On the second day we were allowed into Hogwarts itself…, pardon, into Schloss Moyland. We got a tour through the current Beuys exhibition and the archive. I found the latter the most impressive bit. Around 6000 of Beuys’ drawings can be found there. The sheer amount is staggering and I was particularly fascinated by the lady in charge of the archive as she is not only a keeper of cultural treasures but also a huge source of knowledge about the works of Beuys. The exhibition in Schloss Moyland itself though seemed to be an example for what we discussed several times over these days – the incredible challenge of exhibiting Beuys’ ouvre without Beuys himself. Beuys, this enigmatic figure with his hat and his fisherman’s vest was an integral part of the Gesamtkunstwerk that constitutes his later work. Movies would have definitely helped to give an idea of the personality he was but as so often, the copyright holders are either mainly interested in money or otherwise too keen on pushing through their personal perspective on the right interpretation and presentation of the artist’s work thus slowly killing his intentions. Beuys stepped up to what seemed to him an increasingly materialistic world. It is quite ironic to see how his work now seems to have come to nothing more than either a financial asset or the subject-matter of legal quarrels.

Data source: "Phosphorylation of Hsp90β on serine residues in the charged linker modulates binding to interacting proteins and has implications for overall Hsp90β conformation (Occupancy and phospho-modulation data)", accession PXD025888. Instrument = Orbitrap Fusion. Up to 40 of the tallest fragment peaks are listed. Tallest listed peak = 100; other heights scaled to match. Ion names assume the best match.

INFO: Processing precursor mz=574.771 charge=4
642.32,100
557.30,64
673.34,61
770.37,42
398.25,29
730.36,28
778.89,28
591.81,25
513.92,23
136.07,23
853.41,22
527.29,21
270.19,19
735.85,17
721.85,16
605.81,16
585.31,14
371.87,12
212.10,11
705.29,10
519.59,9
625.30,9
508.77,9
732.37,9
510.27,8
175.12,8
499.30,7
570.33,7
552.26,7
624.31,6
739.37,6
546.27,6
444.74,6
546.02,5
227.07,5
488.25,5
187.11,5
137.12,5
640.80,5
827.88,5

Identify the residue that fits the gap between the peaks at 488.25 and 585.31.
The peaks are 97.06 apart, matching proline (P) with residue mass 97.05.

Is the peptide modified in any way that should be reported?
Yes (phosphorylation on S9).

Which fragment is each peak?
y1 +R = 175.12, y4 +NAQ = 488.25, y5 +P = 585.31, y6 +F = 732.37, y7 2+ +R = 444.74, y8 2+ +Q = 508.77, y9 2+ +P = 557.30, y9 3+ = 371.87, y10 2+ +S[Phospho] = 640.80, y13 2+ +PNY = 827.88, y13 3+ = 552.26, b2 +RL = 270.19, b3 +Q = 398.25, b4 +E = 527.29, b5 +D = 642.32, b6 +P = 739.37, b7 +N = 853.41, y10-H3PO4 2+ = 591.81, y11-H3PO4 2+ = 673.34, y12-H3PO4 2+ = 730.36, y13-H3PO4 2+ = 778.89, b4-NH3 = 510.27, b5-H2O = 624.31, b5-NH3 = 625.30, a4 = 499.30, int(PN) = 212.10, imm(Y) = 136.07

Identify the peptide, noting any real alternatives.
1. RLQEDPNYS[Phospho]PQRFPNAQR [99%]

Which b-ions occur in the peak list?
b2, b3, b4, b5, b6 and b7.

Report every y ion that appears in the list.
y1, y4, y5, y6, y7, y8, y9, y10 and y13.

Back to the summer school: The structure of the panels as well as the lecturers were well chosen. First there were some introductory lectures by the hosts on the Schloss Moyland collection, art education in general and technical solutions for supporting exhibits. The second part at least partially existed of a deeper debate about Beuys’ work and questions of art pedagogy while the third part concentrated on strategies for storytelling and technical solutions to deliver these stories.
I was very impressed by the approach of Barbara Welzel , an art historian from the Technical University Dortmund whose approach to art education is not about teaching, but about turning teenagers and young adults into embassadors of art. Whilst shopping malls have bright windows, open doors and inviting music she said, heritage sites and museums are too often qualified by thick walls and closed doors. No wonder the kids never go there. She proofed that young people even if they have never visited a museum before, can become fascinated by art. This is not least because she sees art education as a participatory process : „you do not need to like what I show you“. Here you can find her book about this project called Denkwerkstatt (Think-Tank).